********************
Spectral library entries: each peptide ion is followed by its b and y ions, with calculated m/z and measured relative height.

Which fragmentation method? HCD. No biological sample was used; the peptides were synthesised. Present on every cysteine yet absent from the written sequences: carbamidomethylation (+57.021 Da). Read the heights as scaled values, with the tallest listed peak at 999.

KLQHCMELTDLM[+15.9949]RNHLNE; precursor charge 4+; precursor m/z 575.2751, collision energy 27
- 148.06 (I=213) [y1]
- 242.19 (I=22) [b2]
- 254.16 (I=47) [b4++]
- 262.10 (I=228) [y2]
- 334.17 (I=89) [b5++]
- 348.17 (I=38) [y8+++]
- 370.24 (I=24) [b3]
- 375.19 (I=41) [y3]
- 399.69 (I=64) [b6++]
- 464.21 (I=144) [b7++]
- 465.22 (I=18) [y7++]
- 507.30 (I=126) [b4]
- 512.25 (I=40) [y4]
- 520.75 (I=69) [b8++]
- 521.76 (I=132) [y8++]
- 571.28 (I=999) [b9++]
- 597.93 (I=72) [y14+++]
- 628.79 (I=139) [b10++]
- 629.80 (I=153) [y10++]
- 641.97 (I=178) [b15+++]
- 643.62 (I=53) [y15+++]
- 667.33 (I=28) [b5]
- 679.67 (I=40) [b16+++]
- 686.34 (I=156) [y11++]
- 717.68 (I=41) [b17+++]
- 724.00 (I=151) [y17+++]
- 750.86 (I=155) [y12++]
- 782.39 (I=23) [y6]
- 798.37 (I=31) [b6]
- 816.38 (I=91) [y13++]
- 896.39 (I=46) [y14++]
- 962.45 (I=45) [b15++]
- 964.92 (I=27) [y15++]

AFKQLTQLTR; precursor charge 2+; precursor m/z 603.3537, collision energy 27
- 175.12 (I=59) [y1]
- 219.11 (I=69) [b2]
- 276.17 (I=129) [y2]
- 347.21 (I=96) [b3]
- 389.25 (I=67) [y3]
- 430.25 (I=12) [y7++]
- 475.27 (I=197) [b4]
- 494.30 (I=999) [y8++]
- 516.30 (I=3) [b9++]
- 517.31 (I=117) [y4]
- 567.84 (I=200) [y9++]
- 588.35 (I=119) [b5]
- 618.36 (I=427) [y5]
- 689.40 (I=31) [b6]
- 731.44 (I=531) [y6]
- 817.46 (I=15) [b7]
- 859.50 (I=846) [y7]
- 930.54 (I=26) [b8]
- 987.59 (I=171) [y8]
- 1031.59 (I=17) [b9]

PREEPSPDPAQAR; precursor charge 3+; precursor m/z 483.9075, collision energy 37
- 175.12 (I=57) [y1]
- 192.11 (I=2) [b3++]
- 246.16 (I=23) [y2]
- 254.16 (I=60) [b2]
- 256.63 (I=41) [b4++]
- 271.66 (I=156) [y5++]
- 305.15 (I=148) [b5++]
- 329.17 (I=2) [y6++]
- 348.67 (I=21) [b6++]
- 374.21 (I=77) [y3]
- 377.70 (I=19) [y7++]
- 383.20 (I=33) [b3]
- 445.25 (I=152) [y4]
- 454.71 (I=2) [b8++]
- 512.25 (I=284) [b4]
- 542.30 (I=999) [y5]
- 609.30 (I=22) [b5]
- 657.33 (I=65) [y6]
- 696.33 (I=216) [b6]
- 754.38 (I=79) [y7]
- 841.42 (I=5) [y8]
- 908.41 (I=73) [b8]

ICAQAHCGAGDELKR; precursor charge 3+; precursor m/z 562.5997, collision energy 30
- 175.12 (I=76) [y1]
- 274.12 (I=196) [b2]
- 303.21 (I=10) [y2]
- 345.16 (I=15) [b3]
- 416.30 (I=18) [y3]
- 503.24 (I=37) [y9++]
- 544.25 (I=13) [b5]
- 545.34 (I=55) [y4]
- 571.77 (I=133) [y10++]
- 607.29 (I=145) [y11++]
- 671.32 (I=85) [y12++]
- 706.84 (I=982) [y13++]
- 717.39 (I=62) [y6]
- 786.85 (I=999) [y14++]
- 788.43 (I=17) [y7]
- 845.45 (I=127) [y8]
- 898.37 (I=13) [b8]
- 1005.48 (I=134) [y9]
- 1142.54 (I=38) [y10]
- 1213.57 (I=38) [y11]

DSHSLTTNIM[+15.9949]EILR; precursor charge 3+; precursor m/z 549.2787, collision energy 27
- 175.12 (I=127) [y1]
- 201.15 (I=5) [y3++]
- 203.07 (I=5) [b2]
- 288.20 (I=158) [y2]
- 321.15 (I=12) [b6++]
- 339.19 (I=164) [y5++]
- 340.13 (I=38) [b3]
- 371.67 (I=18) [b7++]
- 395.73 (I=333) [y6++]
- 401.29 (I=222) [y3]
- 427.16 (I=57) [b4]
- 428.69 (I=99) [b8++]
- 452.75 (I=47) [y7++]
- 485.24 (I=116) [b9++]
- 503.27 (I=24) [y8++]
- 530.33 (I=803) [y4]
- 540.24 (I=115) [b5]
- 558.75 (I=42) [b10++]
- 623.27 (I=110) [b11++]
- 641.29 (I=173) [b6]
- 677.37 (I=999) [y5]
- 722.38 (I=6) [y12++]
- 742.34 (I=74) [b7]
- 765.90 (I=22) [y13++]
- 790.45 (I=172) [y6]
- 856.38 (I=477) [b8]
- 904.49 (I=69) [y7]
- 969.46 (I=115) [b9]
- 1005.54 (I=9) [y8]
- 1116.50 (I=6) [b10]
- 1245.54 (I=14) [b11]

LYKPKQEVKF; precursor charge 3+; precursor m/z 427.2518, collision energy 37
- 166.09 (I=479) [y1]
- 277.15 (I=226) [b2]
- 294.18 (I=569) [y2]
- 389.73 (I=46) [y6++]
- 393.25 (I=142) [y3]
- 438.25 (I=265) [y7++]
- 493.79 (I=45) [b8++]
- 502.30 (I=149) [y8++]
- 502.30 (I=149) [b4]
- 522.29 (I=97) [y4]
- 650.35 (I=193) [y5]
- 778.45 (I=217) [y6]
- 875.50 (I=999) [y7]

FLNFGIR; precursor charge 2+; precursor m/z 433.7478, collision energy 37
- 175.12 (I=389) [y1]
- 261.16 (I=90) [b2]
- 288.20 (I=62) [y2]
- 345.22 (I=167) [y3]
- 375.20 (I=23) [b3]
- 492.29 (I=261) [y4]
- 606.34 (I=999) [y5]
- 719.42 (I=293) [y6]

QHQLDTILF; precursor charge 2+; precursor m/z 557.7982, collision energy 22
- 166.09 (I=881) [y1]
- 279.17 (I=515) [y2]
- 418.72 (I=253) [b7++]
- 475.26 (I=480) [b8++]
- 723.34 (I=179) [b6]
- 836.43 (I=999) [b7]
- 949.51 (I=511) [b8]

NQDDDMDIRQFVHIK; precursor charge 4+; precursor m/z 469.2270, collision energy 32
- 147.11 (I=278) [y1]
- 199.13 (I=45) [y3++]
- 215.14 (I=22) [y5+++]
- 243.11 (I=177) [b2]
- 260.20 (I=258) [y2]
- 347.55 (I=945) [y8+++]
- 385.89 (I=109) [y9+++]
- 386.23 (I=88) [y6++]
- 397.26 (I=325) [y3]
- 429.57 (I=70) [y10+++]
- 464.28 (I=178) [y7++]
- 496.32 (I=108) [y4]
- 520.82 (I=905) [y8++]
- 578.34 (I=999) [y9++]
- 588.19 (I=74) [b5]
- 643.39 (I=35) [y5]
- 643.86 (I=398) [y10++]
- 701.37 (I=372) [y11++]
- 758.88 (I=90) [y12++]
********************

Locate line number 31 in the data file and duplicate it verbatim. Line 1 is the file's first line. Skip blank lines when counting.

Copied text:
- 782.39 (I=23) [y6]